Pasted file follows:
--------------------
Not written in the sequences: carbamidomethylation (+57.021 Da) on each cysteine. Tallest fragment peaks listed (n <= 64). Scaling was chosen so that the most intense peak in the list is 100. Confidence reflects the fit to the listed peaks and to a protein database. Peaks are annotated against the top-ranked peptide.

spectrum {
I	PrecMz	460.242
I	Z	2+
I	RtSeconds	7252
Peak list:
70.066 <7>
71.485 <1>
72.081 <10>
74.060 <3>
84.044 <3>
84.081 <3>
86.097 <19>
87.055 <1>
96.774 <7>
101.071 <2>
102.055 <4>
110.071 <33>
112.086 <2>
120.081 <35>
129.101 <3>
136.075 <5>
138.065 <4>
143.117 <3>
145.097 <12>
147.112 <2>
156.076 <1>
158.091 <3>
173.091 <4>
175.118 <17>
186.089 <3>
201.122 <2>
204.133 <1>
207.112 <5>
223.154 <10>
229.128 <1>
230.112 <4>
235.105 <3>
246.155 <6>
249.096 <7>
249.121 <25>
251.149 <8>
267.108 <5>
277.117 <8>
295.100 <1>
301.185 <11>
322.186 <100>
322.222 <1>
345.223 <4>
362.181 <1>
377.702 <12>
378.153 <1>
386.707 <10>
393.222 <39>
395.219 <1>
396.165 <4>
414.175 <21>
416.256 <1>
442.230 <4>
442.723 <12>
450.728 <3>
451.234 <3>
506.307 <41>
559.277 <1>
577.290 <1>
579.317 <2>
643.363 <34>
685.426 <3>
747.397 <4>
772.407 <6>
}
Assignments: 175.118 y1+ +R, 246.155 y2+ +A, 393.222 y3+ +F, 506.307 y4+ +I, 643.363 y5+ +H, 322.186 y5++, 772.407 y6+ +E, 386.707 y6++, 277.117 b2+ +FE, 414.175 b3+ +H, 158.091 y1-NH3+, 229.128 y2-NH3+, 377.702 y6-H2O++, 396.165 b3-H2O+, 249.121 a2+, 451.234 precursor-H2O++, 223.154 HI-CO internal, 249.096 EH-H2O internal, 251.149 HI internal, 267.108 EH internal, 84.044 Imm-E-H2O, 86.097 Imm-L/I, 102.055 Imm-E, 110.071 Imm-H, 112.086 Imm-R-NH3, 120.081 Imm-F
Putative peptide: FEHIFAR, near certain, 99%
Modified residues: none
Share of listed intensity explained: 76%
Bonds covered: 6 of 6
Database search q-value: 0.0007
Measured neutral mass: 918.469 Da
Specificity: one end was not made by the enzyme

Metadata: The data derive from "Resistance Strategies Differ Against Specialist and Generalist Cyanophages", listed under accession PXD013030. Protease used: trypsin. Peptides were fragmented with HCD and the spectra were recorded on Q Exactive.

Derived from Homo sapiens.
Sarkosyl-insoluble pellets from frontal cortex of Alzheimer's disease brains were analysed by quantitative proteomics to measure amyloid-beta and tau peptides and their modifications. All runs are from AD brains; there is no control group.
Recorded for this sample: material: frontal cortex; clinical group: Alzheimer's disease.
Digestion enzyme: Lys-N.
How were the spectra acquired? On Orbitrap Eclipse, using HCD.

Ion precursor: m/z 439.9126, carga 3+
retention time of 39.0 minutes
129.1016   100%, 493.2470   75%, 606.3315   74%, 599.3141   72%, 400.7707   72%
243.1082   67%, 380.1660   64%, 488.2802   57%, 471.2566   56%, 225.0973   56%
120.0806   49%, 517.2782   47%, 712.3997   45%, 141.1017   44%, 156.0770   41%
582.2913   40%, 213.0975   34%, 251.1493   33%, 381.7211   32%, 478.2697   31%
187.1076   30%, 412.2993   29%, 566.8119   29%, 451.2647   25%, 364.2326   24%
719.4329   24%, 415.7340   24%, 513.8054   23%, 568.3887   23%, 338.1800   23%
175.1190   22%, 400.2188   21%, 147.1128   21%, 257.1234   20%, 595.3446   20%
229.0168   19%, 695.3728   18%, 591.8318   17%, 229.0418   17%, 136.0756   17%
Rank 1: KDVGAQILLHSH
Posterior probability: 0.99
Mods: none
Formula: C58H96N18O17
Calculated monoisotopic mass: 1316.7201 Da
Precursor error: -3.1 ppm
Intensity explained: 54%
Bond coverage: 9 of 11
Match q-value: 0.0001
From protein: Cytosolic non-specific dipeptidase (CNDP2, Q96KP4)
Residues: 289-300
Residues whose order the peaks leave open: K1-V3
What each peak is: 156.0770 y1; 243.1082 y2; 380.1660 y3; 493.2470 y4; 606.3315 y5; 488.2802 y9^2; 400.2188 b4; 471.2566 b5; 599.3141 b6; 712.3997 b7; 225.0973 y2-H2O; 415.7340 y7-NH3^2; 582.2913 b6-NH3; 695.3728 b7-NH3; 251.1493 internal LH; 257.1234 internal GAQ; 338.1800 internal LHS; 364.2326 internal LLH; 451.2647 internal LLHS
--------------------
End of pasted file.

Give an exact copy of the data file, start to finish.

Not written in the sequences: carbamidomethylation (+57.021 Da) on each cysteine. Tallest fragment peaks listed (n <= 64). Scaling was chosen so that the most intense peak in the list is 100. Confidence reflects the fit to the listed peaks and to a protein database. Peaks are annotated against the top-ranked peptide.

spectrum {
I	PrecMz	460.242
I	Z	2+
I	RtSeconds	7252
Peak list:
70.066 <7>
71.485 <1>
72.081 <10>
74.060 <3>
84.044 <3>
84.081 <3>
86.097 <19>
87.055 <1>
96.774 <7>
101.071 <2>
102.055 <4>
110.071 <33>
112.086 <2>
120.081 <35>
129.101 <3>
136.075 <5>
138.065 <4>
143.117 <3>
145.097 <12>
147.112 <2>
156.076 <1>
158.091 <3>
173.091 <4>
175.118 <17>
186.089 <3>
201.122 <2>
204.133 <1>
207.112 <5>
223.154 <10>
229.128 <1>
230.112 <4>
235.105 <3>
246.155 <6>
249.096 <7>
249.121 <25>
251.149 <8>
267.108 <5>
277.117 <8>
295.100 <1>
301.185 <11>
322.186 <100>
322.222 <1>
345.223 <4>
362.181 <1>
377.702 <12>
378.153 <1>
386.707 <10>
393.222 <39>
395.219 <1>
396.165 <4>
414.175 <21>
416.256 <1>
442.230 <4>
442.723 <12>
450.728 <3>
451.234 <3>
506.307 <41>
559.277 <1>
577.290 <1>
579.317 <2>
643.363 <34>
685.426 <3>
747.397 <4>
772.407 <6>
}
Assignments: 175.118 y1+ +R, 246.155 y2+ +A, 393.222 y3+ +F, 506.307 y4+ +I, 643.363 y5+ +H, 322.186 y5++, 772.407 y6+ +E, 386.707 y6++, 277.117 b2+ +FE, 414.175 b3+ +H, 158.091 y1-NH3+, 229.128 y2-NH3+, 377.702 y6-H2O++, 396.165 b3-H2O+, 249.121 a2+, 451.234 precursor-H2O++, 223.154 HI-CO internal, 249.096 EH-H2O internal, 251.149 HI internal, 267.108 EH internal, 84.044 Imm-E-H2O, 86.097 Imm-L/I, 102.055 Imm-E, 110.071 Imm-H, 112.086 Imm-R-NH3, 120.081 Imm-F
Putative peptide: FEHIFAR, near certain, 99%
Modified residues: none
Share of listed intensity explained: 76%
Bonds covered: 6 of 6
Database search q-value: 0.0007
Measured neutral mass: 918.469 Da
Specificity: one end was not made by the enzyme

Metadata: The data derive from "Resistance Strategies Differ Against Specialist and Generalist Cyanophages", listed under accession PXD013030. Protease used: trypsin. Peptides were fragmented with HCD and the spectra were recorded on Q Exactive.

Derived from Homo sapiens.
Sarkosyl-insoluble pellets from frontal cortex of Alzheimer's disease brains were analysed by quantitative proteomics to measure amyloid-beta and tau peptides and their modifications. All runs are from AD brains; there is no control group.
Recorded for this sample: material: frontal cortex; clinical group: Alzheimer's disease.
Digestion enzyme: Lys-N.
How were the spectra acquired? On Orbitrap Eclipse, using HCD.

Ion precursor: m/z 439.9126, carga 3+
retention time of 39.0 minutes
129.1016   100%, 493.2470   75%, 606.3315   74%, 599.3141   72%, 400.7707   72%
243.1082   67%, 380.1660   64%, 488.2802   57%, 471.2566   56%, 225.0973   56%
120.0806   49%, 517.2782   47%, 712.3997   45%, 141.1017   44%, 156.0770   41%
582.2913   40%, 213.0975   34%, 251.1493   33%, 381.7211   32%, 478.2697   31%
187.1076   30%, 412.2993   29%, 566.8119   29%, 451.2647   25%, 364.2326   24%
719.4329   24%, 415.7340   24%, 513.8054   23%, 568.3887   23%, 338.1800   23%
175.1190   22%, 400.2188   21%, 147.1128   21%, 257.1234   20%, 595.3446   20%
229.0168   19%, 695.3728   18%, 591.8318   17%, 229.0418   17%, 136.0756   17%
Rank 1: KDVGAQILLHSH
Posterior probability: 0.99
Mods: none
Formula: C58H96N18O17
Calculated monoisotopic mass: 1316.7201 Da
Precursor error: -3.1 ppm
Intensity explained: 54%
Bond coverage: 9 of 11
Match q-value: 0.0001
From protein: Cytosolic non-specific dipeptidase (CNDP2, Q96KP4)
Residues: 289-300
Residues whose order the peaks leave open: K1-V3
What each peak is: 156.0770 y1; 243.1082 y2; 380.1660 y3; 493.2470 y4; 606.3315 y5; 488.2802 y9^2; 400.2188 b4; 471.2566 b5; 599.3141 b6; 712.3997 b7; 225.0973 y2-H2O; 415.7340 y7-NH3^2; 582.2913 b6-NH3; 695.3728 b7-NH3; 251.1493 internal LH; 257.1234 internal GAQ; 338.1800 internal LHS; 364.2326 internal LLH; 451.2647 internal LLHS